It is not easy doing business in Africa
These examples of success and failure highlight the fallacy of sweeping narratives. The insistent story of a rising Africa underplays the challenges of doing business on the continent. Progress in changing the business environment has been uneven. One objective measure to track this progress is the World Bank’s Doing Business rankings, which indicate the ease of doing business in 190 countries. They score each country based on various indicators that help determine the efficacy of the business environment: How easy is it to start a business, deal with construction permits, get electricity, register property, get credit, pay taxes, trade across borders, enforce contracts and resolve insolvency. Using the same standard everywhere enables comparability across economies.
Graph 1 shows the ease of doing business scores for select African countries over the last five years. In 2015, South Africa was ranked 43rd out of 189 economies, and was on a par with Rwanda as one of Africa’s top-ranked economies. By 2019, South Africa has fallen behind, with the Doing Business score having increased by only 2 pp compared to Rwanda’s 10 pp improvement. Over this period, Kenya has made the most progress, with a 16 pp gain and jumping from a rank of 136 to 61. Nigeria has also made progress, but from a low base of being ranked 170th to 146th.
In aggregate, these scores highlight that in most frontier markets, companies seeking opportunities there are barely welcomed by smooth and efficient functioning of regulators, tax authorities and judiciaries, among others. These challenges aren’t new or unique to Africa, but according to the Doing Business 2019 report, sub-Saharan Africa has been the region with the highest number of reforms each year since 2012. This past year, they captured a record 107 reforms across 40 economies in sub-Saharan Africa. Countries eager to lure investment are undertaking measurable pro-business reforms.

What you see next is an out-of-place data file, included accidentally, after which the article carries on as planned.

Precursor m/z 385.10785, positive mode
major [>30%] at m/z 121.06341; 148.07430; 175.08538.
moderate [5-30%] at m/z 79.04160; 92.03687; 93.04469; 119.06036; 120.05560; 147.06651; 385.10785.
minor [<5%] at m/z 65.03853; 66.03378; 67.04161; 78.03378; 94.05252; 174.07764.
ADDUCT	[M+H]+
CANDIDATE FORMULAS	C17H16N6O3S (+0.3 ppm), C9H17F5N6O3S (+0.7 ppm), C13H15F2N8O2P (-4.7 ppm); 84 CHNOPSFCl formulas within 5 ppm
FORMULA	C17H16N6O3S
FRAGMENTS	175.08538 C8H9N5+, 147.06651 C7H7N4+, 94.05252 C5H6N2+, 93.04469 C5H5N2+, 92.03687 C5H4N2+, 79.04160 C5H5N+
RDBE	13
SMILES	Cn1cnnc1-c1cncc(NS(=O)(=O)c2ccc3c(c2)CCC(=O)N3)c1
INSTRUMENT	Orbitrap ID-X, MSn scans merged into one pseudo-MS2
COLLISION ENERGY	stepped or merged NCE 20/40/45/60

Establishing a competitive edge remains important
Painting the Africa narrative with broad brushes also obscures the role of competition. There will always be winners and losers. Successful market leaders are honing their strategies and ability to compete effectively despite the well-known challenges.
Take the case of Nestlé in Nigeria. To critics, Nigeria’s emerging consumer class is elusive, premised on an oil-dependent economy: Any downswings in oil markets trickle down to constrain household consumption patterns. Undeterred, Nestlé has operated in Nigeria for close to 60 years, selling an ever-growing basket of consumer goods. The competitive environment has intensified in practically all their product categories and brands – sometimes new entrants, and in other cases, existing companies expanding into other categories.
Their competitive edge has come from building a distribution chain that delivers their products to over 300 000 points of sale across a country renowned for poor infrastructure. Modern retailing formats (e.g. supermarkets) account for less than 2% of Nestlé’s sales. Nearly 80% of their raw materials are sourced locally, providing some relief from import restrictions and currency fluctuations. In addition, through the ups and downs, they have invested in building local products like Maggi seasoning cubes, which has limited import substitution based on the purchasing preferences of generations of discerning Nigerian taste buds.
In 2018, which was a difficult year for many consumer goods companies in Nigeria, Nestlé grew earnings by 28% and expanded EBITDA margins by 150 basis points to 27%, the highest on record over the last two decades. Nestlé’s five-year average ROE is an astounding 65%, and this during a period of significant macroeconomic challenges in Nigeria.
Our investment approach